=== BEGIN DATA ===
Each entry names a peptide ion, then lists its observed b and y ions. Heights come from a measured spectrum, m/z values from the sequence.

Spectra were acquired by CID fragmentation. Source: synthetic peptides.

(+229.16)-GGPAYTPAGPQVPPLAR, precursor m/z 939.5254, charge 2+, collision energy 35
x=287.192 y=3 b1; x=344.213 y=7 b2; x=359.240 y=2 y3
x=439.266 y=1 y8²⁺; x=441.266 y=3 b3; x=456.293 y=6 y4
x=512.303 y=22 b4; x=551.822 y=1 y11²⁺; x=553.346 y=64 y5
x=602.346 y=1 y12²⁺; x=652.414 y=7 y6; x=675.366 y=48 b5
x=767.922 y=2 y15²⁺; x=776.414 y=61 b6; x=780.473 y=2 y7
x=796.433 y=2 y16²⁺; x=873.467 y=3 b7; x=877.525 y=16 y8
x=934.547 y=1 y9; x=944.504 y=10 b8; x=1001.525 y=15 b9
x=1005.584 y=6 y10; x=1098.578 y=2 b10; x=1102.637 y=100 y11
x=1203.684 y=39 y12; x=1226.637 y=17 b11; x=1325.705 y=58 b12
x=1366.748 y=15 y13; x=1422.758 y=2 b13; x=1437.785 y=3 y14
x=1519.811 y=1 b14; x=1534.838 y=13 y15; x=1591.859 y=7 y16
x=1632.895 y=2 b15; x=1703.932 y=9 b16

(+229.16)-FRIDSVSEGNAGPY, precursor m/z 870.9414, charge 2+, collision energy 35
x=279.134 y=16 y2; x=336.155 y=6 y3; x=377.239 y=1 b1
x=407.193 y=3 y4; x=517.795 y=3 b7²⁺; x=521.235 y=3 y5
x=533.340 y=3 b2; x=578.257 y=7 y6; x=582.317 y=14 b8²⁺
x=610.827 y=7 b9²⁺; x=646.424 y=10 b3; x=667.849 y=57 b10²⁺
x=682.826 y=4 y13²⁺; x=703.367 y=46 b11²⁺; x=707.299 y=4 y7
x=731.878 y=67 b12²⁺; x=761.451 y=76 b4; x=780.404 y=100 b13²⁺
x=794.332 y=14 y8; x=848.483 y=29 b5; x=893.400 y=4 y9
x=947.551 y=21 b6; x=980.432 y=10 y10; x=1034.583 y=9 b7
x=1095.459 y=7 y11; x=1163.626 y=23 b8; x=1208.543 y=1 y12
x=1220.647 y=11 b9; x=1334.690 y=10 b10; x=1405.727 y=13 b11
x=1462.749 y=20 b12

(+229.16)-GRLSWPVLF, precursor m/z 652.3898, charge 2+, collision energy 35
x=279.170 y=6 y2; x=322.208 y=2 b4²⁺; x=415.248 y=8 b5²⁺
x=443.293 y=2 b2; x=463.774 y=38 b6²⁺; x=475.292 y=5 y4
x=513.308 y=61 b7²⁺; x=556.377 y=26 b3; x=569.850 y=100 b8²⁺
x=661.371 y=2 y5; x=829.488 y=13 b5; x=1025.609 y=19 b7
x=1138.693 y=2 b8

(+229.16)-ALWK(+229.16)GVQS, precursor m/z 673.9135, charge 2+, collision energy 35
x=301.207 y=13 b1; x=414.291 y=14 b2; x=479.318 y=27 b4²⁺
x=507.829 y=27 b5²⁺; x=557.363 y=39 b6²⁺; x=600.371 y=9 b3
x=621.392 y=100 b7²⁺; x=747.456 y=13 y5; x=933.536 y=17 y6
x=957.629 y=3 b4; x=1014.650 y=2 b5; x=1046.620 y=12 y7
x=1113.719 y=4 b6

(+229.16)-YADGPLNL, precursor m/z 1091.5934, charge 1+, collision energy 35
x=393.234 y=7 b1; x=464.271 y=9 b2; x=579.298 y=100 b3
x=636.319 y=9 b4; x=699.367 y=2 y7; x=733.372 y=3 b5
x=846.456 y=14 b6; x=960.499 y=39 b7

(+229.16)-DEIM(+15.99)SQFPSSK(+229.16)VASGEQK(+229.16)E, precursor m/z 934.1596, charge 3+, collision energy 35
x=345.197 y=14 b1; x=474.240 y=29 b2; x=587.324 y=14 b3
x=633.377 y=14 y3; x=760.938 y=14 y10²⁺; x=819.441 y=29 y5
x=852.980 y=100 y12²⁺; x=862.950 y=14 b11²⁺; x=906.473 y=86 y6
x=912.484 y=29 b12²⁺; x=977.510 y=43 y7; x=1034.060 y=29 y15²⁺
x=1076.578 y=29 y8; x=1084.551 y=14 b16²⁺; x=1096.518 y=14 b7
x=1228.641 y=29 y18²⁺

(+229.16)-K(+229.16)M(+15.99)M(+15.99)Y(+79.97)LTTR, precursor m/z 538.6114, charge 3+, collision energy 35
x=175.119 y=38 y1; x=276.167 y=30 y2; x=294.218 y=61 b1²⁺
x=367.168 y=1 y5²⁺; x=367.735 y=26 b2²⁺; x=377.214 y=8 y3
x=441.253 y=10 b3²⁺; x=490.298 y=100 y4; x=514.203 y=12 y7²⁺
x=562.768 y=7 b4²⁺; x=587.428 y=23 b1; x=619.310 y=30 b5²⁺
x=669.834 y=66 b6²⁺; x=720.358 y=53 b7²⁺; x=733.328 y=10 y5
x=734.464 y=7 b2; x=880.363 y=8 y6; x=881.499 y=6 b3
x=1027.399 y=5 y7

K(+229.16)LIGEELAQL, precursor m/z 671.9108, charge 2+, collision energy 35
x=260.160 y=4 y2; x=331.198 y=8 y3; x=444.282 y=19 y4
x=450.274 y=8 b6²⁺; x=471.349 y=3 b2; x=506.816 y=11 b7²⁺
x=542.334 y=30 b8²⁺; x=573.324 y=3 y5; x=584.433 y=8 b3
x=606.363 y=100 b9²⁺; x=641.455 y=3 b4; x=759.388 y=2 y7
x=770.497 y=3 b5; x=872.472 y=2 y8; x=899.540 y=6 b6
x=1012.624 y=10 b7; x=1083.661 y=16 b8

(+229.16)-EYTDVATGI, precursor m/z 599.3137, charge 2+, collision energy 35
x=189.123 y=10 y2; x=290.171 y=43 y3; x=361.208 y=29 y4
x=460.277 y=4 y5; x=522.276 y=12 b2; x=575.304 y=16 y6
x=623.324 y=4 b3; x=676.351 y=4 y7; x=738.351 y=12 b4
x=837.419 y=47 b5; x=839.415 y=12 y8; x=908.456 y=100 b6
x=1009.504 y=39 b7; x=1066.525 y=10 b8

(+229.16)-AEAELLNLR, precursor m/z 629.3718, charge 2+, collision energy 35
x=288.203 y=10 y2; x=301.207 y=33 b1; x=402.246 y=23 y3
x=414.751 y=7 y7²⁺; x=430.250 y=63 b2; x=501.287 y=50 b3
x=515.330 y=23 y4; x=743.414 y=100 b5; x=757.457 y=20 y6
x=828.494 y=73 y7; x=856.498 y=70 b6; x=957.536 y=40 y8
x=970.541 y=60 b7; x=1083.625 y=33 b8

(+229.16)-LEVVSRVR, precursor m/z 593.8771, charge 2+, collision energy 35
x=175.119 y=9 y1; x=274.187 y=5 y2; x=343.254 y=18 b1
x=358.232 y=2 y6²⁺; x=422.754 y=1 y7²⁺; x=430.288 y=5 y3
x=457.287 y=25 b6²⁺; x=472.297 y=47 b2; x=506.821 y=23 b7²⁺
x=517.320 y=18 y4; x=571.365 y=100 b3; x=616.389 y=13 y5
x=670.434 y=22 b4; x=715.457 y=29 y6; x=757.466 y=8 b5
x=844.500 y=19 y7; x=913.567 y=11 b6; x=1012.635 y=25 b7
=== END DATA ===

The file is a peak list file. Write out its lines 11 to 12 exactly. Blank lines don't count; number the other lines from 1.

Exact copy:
x=1005.584 y=6 y10; x=1098.578 y=2 b10; x=1102.637 y=100 y11
x=1203.684 y=39 y12; x=1226.637 y=17 b11; x=1325.705 y=58 b12